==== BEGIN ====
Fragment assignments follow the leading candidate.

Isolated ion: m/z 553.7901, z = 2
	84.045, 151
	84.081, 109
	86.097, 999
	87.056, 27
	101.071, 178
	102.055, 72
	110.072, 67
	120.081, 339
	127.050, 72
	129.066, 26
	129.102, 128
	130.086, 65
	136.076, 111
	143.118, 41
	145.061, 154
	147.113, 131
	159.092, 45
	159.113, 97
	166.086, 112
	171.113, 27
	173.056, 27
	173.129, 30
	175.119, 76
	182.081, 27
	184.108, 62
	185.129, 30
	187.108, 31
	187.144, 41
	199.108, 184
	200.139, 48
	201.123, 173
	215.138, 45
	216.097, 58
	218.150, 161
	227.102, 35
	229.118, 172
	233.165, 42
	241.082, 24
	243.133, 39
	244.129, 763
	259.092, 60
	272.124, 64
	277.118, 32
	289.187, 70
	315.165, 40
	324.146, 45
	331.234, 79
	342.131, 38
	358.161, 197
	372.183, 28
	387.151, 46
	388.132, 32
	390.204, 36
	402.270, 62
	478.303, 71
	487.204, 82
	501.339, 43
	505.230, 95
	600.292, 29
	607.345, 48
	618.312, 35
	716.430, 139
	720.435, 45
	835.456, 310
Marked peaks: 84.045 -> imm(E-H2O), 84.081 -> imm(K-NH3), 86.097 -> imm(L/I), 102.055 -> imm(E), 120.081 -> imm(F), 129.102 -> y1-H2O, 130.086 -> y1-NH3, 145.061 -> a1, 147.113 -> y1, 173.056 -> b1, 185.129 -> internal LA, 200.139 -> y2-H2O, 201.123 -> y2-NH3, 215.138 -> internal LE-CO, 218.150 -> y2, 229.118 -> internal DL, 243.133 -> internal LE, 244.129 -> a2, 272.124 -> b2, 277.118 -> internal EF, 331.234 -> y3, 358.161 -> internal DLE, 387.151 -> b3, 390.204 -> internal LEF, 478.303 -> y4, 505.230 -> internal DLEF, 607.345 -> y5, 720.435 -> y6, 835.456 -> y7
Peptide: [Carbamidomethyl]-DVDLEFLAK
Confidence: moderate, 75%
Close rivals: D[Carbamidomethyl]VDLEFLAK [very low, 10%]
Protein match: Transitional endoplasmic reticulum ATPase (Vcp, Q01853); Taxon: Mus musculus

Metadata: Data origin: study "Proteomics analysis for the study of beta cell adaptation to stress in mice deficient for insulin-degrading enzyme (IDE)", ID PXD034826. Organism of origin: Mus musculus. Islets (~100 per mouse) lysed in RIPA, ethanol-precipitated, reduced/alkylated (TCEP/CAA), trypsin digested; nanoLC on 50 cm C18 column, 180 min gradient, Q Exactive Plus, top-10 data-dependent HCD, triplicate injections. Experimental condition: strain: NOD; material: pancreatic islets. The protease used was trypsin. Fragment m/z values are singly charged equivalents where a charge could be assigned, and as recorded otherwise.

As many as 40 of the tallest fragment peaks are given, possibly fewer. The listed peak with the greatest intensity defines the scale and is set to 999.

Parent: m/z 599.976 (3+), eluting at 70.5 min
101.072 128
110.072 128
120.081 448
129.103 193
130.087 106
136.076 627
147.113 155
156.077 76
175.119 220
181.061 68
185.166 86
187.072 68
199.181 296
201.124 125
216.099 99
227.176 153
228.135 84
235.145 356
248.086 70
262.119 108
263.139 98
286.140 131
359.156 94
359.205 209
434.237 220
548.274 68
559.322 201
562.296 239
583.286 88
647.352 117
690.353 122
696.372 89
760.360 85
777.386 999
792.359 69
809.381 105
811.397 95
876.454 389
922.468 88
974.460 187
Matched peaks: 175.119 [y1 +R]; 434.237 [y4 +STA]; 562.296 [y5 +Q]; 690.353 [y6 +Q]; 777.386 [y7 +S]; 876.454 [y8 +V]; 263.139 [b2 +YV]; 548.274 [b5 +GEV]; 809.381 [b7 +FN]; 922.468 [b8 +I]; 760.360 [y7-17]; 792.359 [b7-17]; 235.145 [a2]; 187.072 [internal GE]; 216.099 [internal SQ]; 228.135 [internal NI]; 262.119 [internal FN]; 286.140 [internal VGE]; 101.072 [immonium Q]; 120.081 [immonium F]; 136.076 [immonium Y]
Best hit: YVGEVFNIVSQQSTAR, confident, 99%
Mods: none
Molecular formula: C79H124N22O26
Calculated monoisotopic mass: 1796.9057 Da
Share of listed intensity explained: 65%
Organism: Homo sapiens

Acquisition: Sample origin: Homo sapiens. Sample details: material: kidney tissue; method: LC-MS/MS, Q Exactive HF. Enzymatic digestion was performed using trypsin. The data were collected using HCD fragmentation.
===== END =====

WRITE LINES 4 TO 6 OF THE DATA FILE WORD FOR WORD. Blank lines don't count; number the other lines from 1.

	84.081, 109
	86.097, 999
	87.056, 27